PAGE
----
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Trail talks continue

Squamish Trails Society to meet with mall proponents today



Two weeks ago, Bob Brant was cautiously optimistic. Now, he’s sounding pretty amped.

Last Thursday, Brant met with the proponents for Garibaldi Village Phase 2. He did so as a representative of the Squamish Trails Society, an organization once spurned by access and egress designs on Commercial Way, where Wal-Mart shoppers flock in vehicular droves. Now, the society is trying to prevent a similar design further north, between Canadian Tire and the Sea to Sky Hotel, where the new mall is proposed, at first, it seemed, at the expense of the Corridor Trail.

“It was a good meeting,” said Brant, “but we have nothing to report. It just means that when we do have something to report, we’ll have some interesting stuff. We’ll have an announcement at some point, and it’ll be some pretty exciting stuff.”

The meeting was the first face-to-face encounter Brant had with the proponent, Wesbild Shopping Centres. Previously, he had been communicating with Wesbild through phone calls and e-mails, and his mood was a little less upbeat.

“That would intercept our current trail that exists, the trail that was built by Ray Peters and funded by the Rotary,” said Brant of Wesbild’s access designs. “And any interception in the trail will be a safety risk, which is a concern, and we’re talking to the developer on those factors.”

While others in the cycling community point to the Commercial Way design as a harbinger of failed connectivity, Brant’s optimism has the benefit of Thursday’s meeting. After all, it’s more than likely the trail could act as a business artery for Wesbild’s tenants, one of which is London Drugs.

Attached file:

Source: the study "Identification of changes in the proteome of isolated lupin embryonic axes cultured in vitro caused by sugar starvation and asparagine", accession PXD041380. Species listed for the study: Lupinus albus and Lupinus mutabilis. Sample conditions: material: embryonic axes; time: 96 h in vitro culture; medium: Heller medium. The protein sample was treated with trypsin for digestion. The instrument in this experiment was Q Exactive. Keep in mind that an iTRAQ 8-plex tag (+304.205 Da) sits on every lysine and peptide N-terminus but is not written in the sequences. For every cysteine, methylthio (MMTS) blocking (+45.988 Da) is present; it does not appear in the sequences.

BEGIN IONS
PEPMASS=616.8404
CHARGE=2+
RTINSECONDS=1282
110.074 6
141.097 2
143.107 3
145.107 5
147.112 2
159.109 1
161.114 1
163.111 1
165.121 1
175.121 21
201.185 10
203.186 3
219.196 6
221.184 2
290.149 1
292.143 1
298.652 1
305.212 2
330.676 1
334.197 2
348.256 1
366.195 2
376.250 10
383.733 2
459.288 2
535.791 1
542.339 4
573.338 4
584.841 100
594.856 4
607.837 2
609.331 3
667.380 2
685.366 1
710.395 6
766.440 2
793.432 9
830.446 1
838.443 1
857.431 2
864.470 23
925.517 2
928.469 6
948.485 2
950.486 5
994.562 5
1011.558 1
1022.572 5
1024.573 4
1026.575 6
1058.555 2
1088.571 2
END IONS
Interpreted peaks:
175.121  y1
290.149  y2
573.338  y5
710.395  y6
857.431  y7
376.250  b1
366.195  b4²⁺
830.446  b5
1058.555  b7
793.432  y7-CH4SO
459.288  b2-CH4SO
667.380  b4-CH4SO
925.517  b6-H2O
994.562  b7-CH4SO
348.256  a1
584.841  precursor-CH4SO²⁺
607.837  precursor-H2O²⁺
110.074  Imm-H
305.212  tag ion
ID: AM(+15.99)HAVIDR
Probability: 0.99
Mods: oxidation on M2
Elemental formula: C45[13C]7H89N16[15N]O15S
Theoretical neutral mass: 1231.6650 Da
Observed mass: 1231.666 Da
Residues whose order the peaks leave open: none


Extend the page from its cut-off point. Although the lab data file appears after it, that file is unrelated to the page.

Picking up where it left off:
“It’s a well used trail,” said Brant. “People from the condos on the west side of the highway, across form Canadian Tire, use that trail to get to Extra Foods. It’s part of the route that goes form Brennan Park up to Garibaldi Highlands. It’s got a lot of community volume. It was also slated to be the Sea to Sky Trail route, and that will increase the volume. So it’s not a small deal.”

Brant thinks of it as a “spine.” In the context of the Corridor Trail, it represents a commuter corridor stretching from the Chief to Depot Road.

“That’s a major connection in our community,” said Brant.

Catherine Jackson, president of the Squamish Environmental Conservation Society, will be watching the new council closely on this issue.

“If they don’t get that trail right after the fiasco of the Discovery Trail and the crossroad, if they do the same thing again — it’s a good first test of the credentials of the new council,” she said. “Hopefully, they’ll get this right.”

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